How do I design and deliver technical assistance to DPGs?
Whether the startup is new to open source or already creates open source products, it is important to understand if the startup has fully considered what it means to adopt open source and what technical support the startup needs. This section will cover:
Should the startup adopt open source?
A startup will need to consider how they license and share their work. There are three main things that are important to know about -- licensing, repositories, and community building. More details will be covered further in the guide.
1. Open Source Licensing
In order for a product to be considered open source, the product must be publicly released under an Open Source License. An Open Source license communicates to others that the software, hardware, or content is open source and can be freely used, modified, and shared.
The license text must be included as a new file in the root directory of your public repository. Often a license is also posted in a prominent place on the website for a particular product or in the download of a software package or hardware design package.
Licensing may seem like a technical detail and it is easy to overlook, but the type of license you choose can have wide-reaching and lasting effects on your company, so you must choose wisely. It is also important to decide at this stage whether you would like your license to be copyleft, which ensures that downstream derivatives stay open source; or permissive, which allows downstream derivatives to be redistributed as closed source. The guide will talk about the options for different licenses to explore: software, hardware and content.
Do they have an existing repository for collaboration?
Open source projects often rely on many different people to contribute to the project. This collaboration can take many different forms, but often, an open source project will have a public repository, which is a directory or storage space where projects live that anyone can access, which is sometimes shortened to “repo.” Common platforms for software collaboration are GitHub, GitLab, Gogs, Gitea, Bitbucket, Sourceforge, OpenForge in India, CSDN in China, and iHub in Kenya.
Does the repository have public documentation?
In order for others to participate, a project needs thoughtful documentation in public view. Depending on the size of a project, this could mean one or many of the following things:
READMEfile placed near the license text file
- Dedicated documentation website (e.g.
- Public Q&A site
Effective technical documentation enables others to become contributors. This lets others follow in your footsteps and move more quickly to meaningful contribution, instead of figuring out how to set up a project in your configuration. The technical documentation is instructional and should outline what a path to a successful contribution is. Additionally, when the documentation is published in public repositories, documentation becomes a more open project task for outside contribution and discussion.
Q: How do you make sure that contributions are relevant, helpful, and in working order?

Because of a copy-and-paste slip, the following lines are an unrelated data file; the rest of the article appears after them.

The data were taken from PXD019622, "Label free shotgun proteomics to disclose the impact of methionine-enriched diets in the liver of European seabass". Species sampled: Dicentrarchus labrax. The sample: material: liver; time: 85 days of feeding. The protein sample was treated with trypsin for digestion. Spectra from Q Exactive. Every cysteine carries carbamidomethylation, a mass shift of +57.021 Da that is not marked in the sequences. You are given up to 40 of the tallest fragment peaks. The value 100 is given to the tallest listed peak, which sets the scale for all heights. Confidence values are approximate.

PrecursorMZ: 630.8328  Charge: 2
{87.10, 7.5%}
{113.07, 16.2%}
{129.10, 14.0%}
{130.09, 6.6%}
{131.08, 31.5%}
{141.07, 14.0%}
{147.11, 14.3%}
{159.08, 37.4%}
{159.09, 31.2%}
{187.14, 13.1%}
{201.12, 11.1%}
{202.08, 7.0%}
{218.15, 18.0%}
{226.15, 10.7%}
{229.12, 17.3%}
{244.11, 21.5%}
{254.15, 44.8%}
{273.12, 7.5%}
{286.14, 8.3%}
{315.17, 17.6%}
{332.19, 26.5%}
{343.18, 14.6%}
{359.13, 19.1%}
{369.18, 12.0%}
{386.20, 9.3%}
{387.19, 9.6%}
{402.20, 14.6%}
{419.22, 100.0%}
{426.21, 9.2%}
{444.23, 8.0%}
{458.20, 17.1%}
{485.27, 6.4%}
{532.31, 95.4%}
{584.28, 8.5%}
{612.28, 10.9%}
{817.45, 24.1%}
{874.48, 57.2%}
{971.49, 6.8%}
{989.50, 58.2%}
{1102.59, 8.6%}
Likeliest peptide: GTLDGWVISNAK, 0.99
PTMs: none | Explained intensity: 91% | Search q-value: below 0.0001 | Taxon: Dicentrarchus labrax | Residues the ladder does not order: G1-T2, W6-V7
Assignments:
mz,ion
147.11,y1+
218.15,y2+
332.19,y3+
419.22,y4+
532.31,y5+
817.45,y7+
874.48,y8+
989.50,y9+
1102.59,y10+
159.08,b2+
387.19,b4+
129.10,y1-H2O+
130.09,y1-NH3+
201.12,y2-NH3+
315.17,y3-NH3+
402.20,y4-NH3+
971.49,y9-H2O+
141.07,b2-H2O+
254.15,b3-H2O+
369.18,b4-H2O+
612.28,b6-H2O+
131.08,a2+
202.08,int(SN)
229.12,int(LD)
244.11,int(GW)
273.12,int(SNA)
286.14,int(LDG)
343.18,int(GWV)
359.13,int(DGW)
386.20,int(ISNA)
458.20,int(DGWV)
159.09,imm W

A: There is usually an approvals process where a collaborator can submit a contribution and other project leaders can decide which contributions are added to the final product. Learn more about governance models in the next section of the guide.
3. Community building
It is a good idea for a startup to spend time interacting with an existing open source community. This builds a stronger understanding of experiences in collaborative open source projects. Ideally, the startup should select an open source product, component, or tool already used by the startup. When selecting a project, also look for good documentation and guidance for newcomers.
More established open source projects also have public fora for others to raise feedback and discuss the project. These can look like web forums, discussion mailing lists, IRC or Matrix chat rooms, recurring team video meetings, Slack or Mattermost servers, and more.
Here are some examples of open source forums:
- Fedora Linux Discussion: a certified DPG
- OpenStreetMap forum
- Drupal forum
- Mozilla forum
- React forum
- Discourse forum
- phpBB forum
- D3.js forum
Resource: See this CHAOSS metric on Chat Platform Inclusivity.
Conduct a needs assessment on startup support
Before designing or supporting the startup's open source journey and becoming a DPG, you will need to conduct a needs assessment on what support they will need. This needs assessment includes, but is not limited to:
- Company's Problem Statement
- Company's Solution Statement
- Piloting plan/experiment summary
- Piloting challenges
- Business Model/Scalability after pilot
- Product and User Development – what needs to be changed/fixed for the product to qualify as beta DPG?
- Company performance to date
- Team skills/expertise - what other areas of expertise are missing on the team and why are they crucial for the pilot?
- Business Strategy (business model, user/customer acquisition, potential CO scale/LTA, Potential for public funds, potential for private funds)
- Technical Support Plan Summary
Resource: The detailed needs assessment template can be found here.